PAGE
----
Yes, gentle reader, you have read the article title correctly. But bear in mind that this is not another of my several articles on human sexuality, and how you can bang like a champ. I think I have been quite instructive in that regard.

No, when I say that the thrust is a must, I use it in a purely non-sexual context. I use it to refer one of the fundamental links in the chain of your physical well being, a chain of muscles that is used in essentially all sports and most actions in your daily life. Those are the muscles of your core and hips.

An Anatomy Lesson

A lot of physical trainers, athletes, and sports broadcasting talking heads will talk about “the core” in only the vaguest of terms, leaving the uninitiated to the conclusion that it is some mythical muscle in the center of the body. That same uninitiated person will likely be confused about how to train this illusory muscle in his torso.

The core (or rather, the torso) contains an enormous amount of muscles, but the ones that are colloquially thought of as “the core” consist of:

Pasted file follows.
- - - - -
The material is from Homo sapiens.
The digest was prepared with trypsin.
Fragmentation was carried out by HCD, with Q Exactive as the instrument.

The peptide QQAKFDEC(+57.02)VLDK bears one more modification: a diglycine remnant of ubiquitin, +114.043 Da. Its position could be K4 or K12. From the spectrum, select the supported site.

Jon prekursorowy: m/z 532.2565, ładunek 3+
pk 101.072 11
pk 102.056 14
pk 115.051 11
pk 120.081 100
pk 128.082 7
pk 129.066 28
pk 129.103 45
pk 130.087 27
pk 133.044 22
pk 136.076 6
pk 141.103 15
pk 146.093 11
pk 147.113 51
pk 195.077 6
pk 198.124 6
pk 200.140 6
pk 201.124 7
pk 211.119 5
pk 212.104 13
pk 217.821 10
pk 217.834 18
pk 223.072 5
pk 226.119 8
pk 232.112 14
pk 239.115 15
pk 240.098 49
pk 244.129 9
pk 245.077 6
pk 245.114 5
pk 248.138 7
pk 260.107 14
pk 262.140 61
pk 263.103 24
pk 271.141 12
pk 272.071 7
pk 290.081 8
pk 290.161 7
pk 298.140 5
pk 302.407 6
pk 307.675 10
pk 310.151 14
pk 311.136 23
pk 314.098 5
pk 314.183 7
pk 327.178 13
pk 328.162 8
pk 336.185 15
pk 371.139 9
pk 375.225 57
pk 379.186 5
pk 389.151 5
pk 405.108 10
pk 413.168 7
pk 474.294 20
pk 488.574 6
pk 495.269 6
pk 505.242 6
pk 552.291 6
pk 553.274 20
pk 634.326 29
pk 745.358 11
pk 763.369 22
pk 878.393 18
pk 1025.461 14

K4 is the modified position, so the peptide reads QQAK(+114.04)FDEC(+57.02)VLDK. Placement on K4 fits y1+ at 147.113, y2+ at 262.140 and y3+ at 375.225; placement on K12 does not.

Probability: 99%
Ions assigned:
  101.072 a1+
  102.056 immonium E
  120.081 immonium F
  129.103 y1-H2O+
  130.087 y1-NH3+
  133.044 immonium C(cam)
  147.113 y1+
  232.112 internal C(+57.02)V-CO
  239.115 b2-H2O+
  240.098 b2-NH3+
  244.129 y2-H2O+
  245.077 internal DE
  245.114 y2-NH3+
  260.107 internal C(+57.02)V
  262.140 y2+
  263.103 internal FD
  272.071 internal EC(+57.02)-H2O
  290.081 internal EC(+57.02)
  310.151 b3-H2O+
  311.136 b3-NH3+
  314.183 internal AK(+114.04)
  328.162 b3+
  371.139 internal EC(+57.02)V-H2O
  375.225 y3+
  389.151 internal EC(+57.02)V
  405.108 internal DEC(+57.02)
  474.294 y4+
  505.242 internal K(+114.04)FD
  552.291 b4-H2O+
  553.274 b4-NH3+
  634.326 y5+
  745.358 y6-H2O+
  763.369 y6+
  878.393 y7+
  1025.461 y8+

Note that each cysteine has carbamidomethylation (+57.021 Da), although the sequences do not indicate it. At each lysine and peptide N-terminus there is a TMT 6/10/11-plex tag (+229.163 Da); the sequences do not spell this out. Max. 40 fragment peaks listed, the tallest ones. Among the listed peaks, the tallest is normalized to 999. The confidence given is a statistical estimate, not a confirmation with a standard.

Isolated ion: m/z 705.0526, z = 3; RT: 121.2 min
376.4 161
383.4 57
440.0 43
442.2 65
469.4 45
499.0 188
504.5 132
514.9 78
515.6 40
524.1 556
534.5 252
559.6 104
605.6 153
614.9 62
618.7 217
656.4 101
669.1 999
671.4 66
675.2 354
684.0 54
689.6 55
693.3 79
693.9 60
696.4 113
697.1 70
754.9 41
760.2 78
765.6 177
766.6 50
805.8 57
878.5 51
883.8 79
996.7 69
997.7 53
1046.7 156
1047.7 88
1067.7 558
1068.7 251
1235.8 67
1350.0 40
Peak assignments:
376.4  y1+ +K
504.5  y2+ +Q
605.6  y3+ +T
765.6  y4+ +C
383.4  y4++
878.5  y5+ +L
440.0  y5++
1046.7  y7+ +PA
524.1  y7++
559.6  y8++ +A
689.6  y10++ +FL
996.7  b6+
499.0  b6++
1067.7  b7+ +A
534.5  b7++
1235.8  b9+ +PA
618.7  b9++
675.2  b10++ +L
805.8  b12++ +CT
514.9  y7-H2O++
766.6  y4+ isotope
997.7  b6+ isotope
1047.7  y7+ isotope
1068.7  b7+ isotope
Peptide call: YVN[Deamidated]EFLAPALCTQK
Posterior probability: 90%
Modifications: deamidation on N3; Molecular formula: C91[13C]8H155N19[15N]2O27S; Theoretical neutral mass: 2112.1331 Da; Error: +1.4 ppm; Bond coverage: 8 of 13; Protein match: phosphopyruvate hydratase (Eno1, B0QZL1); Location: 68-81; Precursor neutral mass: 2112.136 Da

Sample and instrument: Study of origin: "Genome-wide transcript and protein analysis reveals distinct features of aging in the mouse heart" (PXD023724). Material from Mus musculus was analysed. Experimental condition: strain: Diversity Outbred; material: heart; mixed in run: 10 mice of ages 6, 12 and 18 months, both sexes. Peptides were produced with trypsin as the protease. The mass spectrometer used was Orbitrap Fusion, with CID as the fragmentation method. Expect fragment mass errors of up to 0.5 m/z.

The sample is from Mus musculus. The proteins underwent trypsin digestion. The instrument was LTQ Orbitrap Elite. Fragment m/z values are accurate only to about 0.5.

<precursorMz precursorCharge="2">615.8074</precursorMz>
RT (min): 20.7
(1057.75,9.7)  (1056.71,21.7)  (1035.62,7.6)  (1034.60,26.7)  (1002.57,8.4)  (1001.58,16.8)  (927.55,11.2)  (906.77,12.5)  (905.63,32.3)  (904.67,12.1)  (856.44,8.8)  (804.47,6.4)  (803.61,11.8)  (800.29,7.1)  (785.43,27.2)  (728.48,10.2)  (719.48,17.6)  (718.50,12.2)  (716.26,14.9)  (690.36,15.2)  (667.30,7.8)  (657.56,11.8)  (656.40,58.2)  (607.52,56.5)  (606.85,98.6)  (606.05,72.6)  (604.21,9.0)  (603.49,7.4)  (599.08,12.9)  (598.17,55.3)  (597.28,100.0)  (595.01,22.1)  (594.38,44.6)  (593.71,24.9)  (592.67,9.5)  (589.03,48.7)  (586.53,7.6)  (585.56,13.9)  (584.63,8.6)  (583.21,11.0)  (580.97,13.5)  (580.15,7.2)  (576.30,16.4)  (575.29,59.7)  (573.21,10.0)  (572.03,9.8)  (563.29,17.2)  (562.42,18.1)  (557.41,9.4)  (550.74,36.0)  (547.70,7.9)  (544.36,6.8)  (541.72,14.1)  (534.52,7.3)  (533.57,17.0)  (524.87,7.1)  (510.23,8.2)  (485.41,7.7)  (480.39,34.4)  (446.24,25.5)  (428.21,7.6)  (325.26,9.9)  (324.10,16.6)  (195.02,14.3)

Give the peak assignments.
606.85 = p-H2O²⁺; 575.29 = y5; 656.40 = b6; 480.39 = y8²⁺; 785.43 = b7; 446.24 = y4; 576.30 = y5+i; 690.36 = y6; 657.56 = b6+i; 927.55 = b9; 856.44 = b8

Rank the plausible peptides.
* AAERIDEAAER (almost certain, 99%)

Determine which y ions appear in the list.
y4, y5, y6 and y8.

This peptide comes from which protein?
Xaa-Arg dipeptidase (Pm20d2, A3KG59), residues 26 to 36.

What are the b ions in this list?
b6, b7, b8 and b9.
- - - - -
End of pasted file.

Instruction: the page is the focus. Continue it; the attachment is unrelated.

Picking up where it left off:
The Rectus Abdominus, what the common man thinks of as the “abdominal” muscle

The external and internal obliques

The transverse abdominus

The various small muscles of the spine (collectively called the erector spinae)

And the muscles of the hips (gluteus maximus and minimus, the femoral abductors and adductors, and etc.)

Why Train Them?

For the very simple reason that if you wish to do ANYTHING physical, you’re going to need to train the core, and train it good and hard.

Of course, there’s the aesthetic benefits of having a defined abdomen, obliques, and the lean “V-Tapered” hips that the women love. But as it is a common tenet of the ‘sphere that only a whore trains purely to look good to the opposite sex , we will eschew that—although training the core in the way you will learn here will indeed make you look good.

Instead, analyzing the benefits of core training will reveal many ways that a strong torso will bring “Great honor upon your house”.